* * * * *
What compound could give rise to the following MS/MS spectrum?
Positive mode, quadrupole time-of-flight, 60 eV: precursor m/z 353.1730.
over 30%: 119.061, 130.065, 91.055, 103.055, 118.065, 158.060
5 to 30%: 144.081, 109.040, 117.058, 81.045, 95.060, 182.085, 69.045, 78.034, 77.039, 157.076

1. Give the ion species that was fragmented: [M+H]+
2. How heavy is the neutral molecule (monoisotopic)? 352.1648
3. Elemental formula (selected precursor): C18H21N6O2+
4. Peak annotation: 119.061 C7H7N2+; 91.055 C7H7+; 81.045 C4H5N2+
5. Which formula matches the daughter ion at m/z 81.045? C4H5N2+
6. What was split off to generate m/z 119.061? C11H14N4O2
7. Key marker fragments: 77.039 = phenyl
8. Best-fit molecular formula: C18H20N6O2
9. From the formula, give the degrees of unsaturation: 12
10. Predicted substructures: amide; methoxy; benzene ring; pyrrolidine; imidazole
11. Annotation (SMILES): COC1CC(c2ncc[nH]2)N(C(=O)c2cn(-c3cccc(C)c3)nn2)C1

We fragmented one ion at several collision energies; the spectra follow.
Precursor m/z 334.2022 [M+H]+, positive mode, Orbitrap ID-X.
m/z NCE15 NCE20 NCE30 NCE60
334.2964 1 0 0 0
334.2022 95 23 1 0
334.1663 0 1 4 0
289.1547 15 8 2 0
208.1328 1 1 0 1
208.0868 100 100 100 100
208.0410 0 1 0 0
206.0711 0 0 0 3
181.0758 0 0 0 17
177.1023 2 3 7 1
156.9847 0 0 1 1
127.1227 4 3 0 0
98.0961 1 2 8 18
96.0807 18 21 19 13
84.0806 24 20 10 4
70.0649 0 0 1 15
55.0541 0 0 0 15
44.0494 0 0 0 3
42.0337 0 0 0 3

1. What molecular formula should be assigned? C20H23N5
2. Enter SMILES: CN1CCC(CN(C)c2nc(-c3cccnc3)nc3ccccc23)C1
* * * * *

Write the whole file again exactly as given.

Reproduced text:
What compound could give rise to the following MS/MS spectrum?
Positive mode, quadrupole time-of-flight, 60 eV: precursor m/z 353.1730.
over 30%: 119.061, 130.065, 91.055, 103.055, 118.065, 158.060
5 to 30%: 144.081, 109.040, 117.058, 81.045, 95.060, 182.085, 69.045, 78.034, 77.039, 157.076

1. Give the ion species that was fragmented: [M+H]+
2. How heavy is the neutral molecule (monoisotopic)? 352.1648
3. Elemental formula (selected precursor): C18H21N6O2+
4. Peak annotation: 119.061 C7H7N2+; 91.055 C7H7+; 81.045 C4H5N2+
5. Which formula matches the daughter ion at m/z 81.045? C4H5N2+
6. What was split off to generate m/z 119.061? C11H14N4O2
7. Key marker fragments: 77.039 = phenyl
8. Best-fit molecular formula: C18H20N6O2
9. From the formula, give the degrees of unsaturation: 12
10. Predicted substructures: amide; methoxy; benzene ring; pyrrolidine; imidazole
11. Annotation (SMILES): COC1CC(c2ncc[nH]2)N(C(=O)c2cn(-c3cccc(C)c3)nn2)C1

We fragmented one ion at several collision energies; the spectra follow.
Precursor m/z 334.2022 [M+H]+, positive mode, Orbitrap ID-X.
m/z NCE15 NCE20 NCE30 NCE60
334.2964 1 0 0 0
334.2022 95 23 1 0
334.1663 0 1 4 0
289.1547 15 8 2 0
208.1328 1 1 0 1
208.0868 100 100 100 100
208.0410 0 1 0 0
206.0711 0 0 0 3
181.0758 0 0 0 17
177.1023 2 3 7 1
156.9847 0 0 1 1
127.1227 4 3 0 0
98.0961 1 2 8 18
96.0807 18 21 19 13
84.0806 24 20 10 4
70.0649 0 0 1 15
55.0541 0 0 0 15
44.0494 0 0 0 3
42.0337 0 0 0 3

1. What molecular formula should be assigned? C20H23N5
2. Enter SMILES: CN1CCC(CN(C)c2nc(-c3cccnc3)nc3ccccc23)C1